Another person might be looking for a humidor for his/her office and likes to light up several times per week, and they share. I would recommend a medium sized humidor with a capacity between 100 and 200. This way, you could store 10 cigars in 20 different varieties if you like. More than enough room for someone who occasionally buys or is gifted boxes, and can handle adding a dozen sticks at a time or more.
If you do not currently own a humidor, that may be the best investment in your hobby. Humidors will last for decades if cared for. Small, quality desktop models with capacities starting at about 25 cigars could be had for as low as $50. Larger humidor capacities carry larger price tags. High end, premium humidors can cost $5K or more.
What to remember when buying a humidor: Choose function over style. Choose quality over size/capacity. A smaller humidor will be easier to maintain than a larger one. Most casual smokers will be served by a humidor with a capacity of 100 or less – Built-in hygrometers are rarely good. Do not get suckered in by a nice one. Choose the humidor for where it will be kept, match decor if possible
Why are they made of wood? All quality wood humidors are made using a specific type of wood. Spanish Cedar is universally recognized as the best wood to store, maintain and age cigars. Spanish Cedar’s natural properties have special significance to cigars; the wood retains a high amount of moisture, while releasing little to no aroma. Cigars absorb the aromas of their surroundings and can then impart that ingredient into the taste of the cigar.
How long will cigars last if kept in a maintained humidor? Indefinitely. On a recent trip to Camp Camacho in Jamastran, Honduras (Central America), I had the opportunity to speak (through an interpreter) with Sandra Ochoa, General Manager for Camacho Cigars and one of the most knowledgable women I have ever met in the industry. Sandra stated that through using the traditional (2+ centuries old) tobacco process, the majority of impurities are removed from the tobacco leaf. Impurities are what cause a tobacco leaf to become stale and lose it’s flavor/potency. Sandra stated that if a premium hand rolled cigar ever gets dry or becomes brittle, it can be revived to it’s former glory by keeping it in a humidor until it’s moisture & sponginess returns. Needless to say, it may take some time to revive a dry cigar, but it all starts with the right environment.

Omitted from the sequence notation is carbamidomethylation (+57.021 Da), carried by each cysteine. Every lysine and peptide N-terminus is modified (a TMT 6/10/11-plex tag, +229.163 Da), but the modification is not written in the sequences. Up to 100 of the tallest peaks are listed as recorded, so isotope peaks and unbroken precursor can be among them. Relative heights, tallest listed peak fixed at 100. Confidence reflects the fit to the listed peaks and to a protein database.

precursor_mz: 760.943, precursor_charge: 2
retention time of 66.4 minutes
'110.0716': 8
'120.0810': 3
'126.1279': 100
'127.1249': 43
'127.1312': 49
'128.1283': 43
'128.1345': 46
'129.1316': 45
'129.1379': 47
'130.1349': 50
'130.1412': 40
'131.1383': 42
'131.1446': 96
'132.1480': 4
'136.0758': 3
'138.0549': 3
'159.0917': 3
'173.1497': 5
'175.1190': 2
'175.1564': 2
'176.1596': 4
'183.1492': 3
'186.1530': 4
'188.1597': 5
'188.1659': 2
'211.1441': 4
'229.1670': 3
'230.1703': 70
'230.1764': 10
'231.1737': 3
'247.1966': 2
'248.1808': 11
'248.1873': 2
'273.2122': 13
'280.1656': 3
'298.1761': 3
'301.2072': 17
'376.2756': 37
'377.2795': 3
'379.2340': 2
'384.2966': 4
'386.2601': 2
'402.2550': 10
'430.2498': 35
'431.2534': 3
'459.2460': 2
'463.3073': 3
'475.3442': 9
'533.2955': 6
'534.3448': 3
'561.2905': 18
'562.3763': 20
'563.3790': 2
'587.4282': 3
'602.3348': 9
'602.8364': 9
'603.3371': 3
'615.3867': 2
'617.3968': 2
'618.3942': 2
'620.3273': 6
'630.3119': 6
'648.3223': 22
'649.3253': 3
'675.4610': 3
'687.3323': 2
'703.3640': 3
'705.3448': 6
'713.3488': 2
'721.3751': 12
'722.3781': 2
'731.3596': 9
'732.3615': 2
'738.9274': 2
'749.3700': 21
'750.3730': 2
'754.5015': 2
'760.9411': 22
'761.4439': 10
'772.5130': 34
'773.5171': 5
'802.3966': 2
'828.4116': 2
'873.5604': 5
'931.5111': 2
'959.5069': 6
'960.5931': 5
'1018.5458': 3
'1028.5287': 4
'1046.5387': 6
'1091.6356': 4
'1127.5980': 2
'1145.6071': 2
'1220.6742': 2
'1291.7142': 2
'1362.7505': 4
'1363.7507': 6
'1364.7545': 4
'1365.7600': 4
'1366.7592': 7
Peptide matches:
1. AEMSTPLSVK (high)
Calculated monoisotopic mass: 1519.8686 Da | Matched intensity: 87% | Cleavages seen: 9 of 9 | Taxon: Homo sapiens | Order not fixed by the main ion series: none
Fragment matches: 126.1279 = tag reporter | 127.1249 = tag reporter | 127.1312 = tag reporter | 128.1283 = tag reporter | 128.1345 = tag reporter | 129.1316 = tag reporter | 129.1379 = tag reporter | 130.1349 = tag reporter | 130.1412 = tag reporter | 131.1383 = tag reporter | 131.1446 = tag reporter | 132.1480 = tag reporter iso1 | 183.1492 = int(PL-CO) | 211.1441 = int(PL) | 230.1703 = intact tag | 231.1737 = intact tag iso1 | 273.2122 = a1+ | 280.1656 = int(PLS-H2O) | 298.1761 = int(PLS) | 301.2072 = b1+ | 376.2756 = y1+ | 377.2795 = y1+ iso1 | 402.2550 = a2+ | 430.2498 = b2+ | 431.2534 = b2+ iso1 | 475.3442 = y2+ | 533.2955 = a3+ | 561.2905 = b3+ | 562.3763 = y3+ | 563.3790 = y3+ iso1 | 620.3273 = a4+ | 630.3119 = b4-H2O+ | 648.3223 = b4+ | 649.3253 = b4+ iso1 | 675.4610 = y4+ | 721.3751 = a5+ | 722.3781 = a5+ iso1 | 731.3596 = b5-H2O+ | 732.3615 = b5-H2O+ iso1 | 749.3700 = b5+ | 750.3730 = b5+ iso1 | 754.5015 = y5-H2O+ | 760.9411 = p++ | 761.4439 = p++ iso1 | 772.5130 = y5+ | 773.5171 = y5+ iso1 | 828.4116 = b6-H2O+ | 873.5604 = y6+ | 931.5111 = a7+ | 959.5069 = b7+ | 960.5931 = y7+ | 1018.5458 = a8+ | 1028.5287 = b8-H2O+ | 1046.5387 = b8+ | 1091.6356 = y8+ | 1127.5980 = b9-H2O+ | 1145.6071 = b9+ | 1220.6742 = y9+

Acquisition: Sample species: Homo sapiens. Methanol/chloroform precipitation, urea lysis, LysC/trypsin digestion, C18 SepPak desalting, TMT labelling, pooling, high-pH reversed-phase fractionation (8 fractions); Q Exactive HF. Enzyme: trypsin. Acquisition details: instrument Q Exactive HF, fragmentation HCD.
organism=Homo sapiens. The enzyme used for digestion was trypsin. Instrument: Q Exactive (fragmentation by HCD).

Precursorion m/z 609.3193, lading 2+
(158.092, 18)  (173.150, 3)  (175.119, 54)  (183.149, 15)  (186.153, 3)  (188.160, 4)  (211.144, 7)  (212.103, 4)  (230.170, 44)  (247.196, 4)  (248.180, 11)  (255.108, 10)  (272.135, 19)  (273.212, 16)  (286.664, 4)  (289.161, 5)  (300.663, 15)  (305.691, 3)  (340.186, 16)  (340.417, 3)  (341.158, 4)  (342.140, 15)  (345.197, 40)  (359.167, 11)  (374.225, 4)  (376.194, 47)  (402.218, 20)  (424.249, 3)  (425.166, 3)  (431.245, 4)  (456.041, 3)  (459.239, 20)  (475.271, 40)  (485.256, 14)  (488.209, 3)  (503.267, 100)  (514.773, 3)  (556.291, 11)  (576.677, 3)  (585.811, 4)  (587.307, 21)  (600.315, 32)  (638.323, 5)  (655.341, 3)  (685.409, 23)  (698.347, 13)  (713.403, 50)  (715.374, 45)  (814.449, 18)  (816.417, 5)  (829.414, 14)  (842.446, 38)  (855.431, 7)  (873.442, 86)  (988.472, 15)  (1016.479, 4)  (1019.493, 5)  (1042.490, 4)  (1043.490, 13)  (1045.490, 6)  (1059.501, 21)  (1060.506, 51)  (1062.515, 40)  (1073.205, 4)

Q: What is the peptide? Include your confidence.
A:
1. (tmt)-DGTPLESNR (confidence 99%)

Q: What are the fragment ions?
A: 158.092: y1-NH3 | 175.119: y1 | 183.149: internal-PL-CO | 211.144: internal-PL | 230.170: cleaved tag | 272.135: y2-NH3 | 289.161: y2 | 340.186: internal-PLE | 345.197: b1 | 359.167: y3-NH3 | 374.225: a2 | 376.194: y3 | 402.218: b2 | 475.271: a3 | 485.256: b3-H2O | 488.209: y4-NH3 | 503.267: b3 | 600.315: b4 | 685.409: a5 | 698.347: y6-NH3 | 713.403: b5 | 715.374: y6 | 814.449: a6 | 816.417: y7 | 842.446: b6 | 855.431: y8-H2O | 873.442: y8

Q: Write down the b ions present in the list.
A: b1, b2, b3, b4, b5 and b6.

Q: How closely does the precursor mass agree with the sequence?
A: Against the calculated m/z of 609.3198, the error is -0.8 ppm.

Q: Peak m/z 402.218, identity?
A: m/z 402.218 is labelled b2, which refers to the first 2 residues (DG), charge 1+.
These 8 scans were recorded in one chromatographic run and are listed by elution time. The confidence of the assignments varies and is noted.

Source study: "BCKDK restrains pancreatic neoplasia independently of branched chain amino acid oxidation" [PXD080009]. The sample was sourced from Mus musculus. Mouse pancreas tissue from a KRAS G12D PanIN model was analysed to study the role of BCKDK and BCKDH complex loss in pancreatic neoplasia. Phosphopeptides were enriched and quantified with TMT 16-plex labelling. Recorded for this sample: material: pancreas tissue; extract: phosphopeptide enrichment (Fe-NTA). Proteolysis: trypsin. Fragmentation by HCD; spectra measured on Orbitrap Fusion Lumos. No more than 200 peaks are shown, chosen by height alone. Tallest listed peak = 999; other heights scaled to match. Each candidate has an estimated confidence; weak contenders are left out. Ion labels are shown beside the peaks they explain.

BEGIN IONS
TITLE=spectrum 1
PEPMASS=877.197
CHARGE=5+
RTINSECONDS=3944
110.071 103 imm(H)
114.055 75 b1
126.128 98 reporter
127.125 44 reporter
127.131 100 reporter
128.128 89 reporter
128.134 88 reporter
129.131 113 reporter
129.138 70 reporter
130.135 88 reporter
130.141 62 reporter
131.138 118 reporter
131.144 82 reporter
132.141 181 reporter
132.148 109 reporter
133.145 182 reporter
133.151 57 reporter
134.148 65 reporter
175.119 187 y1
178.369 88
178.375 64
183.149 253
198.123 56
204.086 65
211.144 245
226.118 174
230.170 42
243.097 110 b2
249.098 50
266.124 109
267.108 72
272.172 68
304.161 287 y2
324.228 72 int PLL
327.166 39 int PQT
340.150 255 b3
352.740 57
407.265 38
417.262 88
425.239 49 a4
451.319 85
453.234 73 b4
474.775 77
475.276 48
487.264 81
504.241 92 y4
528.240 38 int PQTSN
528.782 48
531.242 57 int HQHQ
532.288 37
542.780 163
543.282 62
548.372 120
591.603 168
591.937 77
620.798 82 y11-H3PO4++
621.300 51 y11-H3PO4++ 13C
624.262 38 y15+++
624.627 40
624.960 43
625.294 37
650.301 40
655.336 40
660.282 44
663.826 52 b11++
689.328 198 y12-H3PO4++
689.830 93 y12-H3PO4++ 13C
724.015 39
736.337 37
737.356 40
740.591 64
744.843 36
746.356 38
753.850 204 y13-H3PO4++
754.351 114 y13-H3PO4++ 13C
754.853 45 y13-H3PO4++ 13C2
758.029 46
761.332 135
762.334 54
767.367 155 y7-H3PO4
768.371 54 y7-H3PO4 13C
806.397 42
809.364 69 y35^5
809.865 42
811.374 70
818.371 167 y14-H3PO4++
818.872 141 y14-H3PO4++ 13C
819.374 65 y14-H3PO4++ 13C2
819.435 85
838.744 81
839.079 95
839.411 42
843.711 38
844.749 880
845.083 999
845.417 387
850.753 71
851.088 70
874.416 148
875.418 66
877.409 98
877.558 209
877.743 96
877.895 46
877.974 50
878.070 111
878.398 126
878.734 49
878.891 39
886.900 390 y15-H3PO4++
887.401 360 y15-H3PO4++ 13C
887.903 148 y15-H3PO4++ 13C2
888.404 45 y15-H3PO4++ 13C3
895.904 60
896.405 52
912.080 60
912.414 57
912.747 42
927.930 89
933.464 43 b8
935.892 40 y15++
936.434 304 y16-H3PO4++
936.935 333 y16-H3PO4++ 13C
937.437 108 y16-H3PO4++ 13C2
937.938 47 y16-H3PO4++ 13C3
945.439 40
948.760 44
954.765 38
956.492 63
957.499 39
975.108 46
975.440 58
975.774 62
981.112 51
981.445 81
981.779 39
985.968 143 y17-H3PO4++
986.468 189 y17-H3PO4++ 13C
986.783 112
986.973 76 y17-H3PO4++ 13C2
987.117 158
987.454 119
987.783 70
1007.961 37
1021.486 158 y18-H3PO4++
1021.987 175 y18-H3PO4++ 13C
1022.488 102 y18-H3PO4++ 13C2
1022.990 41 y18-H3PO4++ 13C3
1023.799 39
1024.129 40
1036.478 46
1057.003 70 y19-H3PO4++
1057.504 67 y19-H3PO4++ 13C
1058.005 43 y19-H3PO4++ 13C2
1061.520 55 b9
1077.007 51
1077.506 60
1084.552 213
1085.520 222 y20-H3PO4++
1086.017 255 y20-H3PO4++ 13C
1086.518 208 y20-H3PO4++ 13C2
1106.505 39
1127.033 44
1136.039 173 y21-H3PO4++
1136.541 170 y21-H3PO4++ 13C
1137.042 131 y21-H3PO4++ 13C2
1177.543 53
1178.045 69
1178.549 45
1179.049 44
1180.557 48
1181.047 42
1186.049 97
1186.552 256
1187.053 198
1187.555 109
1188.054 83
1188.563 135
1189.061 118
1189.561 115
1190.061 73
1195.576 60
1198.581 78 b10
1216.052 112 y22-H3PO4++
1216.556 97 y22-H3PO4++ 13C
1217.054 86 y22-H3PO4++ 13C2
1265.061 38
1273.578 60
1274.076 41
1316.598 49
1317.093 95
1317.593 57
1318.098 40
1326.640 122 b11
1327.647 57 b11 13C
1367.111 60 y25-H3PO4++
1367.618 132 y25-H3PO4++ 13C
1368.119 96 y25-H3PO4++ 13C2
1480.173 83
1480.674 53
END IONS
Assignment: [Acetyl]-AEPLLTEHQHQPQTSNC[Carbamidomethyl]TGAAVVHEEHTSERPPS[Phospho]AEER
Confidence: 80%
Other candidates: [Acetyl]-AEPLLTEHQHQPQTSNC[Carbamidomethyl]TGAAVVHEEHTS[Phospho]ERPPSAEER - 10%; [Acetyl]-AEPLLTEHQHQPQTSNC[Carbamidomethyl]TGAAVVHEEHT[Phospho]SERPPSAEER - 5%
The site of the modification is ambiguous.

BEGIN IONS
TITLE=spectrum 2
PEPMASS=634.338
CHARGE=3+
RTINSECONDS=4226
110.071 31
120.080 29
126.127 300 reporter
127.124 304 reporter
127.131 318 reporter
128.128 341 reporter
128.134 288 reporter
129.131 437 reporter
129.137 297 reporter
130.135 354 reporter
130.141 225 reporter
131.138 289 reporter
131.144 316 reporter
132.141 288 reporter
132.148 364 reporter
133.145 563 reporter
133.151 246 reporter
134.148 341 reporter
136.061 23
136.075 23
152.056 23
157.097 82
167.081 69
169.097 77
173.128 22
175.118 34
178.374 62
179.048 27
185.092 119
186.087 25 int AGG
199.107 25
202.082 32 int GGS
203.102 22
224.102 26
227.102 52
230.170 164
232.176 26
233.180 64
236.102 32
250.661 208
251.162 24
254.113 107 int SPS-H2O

What is the ideal environment to store cigars? Almost generally, the 70/70 rule applies for storing and aging premium hand rolled tobacco. 70 degrees Fahrenheit and 70% relative humidity are ideal for tobacco. There is of course some preference to this rule, you can adjust the RH% up to 5% either way, same as the temperature, vor varying results.
Tobacco Aging? What are you talking about? Tobacco is a natural product that lives, breathes and ages. Cigars are loaded with natural sugars and oils that supply the cigar with flavor, strength, character and the foundation to improve with age. Freshly rolled cigars are not a delicacy, a 20yo cigar is. This is due to the marriage of ingredients that improve the taste and complexity of the smoke. An important item to understand about tobacco and tobacco care is that the leaf is naturally “hygroscopic” meaning it has the ability to readily draw in and release moisture from it’s environment. This traditionally has made cigars difficult to maintain.
OK, Big Ronnie, we get the broad strokes, but what do you rock? Big Ronnie’s “Babies”
Cigar Caddy – 5 Cigar (Portable) Cigar Caddy – 18 Cigar (Portable) Cigar Caddy – 40 Cigar (Portable)
Glass Top – 100 Cigar (Office) Boveda – 150 Cigar (Home)
Boveda – 150 Cigar (Home)I also have the 10 and 15 cigar sizes from Cigar Caddy somewhere, but I can’t find them. Ha.
My Portable Humidors I use my portable humidors whenever I travel, the 18ct fits nicely in my preferred carry-on bag, and the 5 stick I roll with on the daily. It fits nicely in my briefcase. The 40ct big boy is reserved for car trips when you want to bring enough to share.Typically, only the cigar obsessed will go the portable route, but once you have one, you’ll use it. You won’t feel bad about leaving the 5ct in your golf bag or glove compartment knowing that it’s humidified and your cigars inside are fine.
My Desktop Humidors I have had 3 desktop humidors since I began enjoying cigars. My first was a gift from a former business partner. I wound up over seasoning it, and it warped. Sad face. My 2 current humidors pictured below are a common glass-top humidor, and a premium desktop model made by Boveda.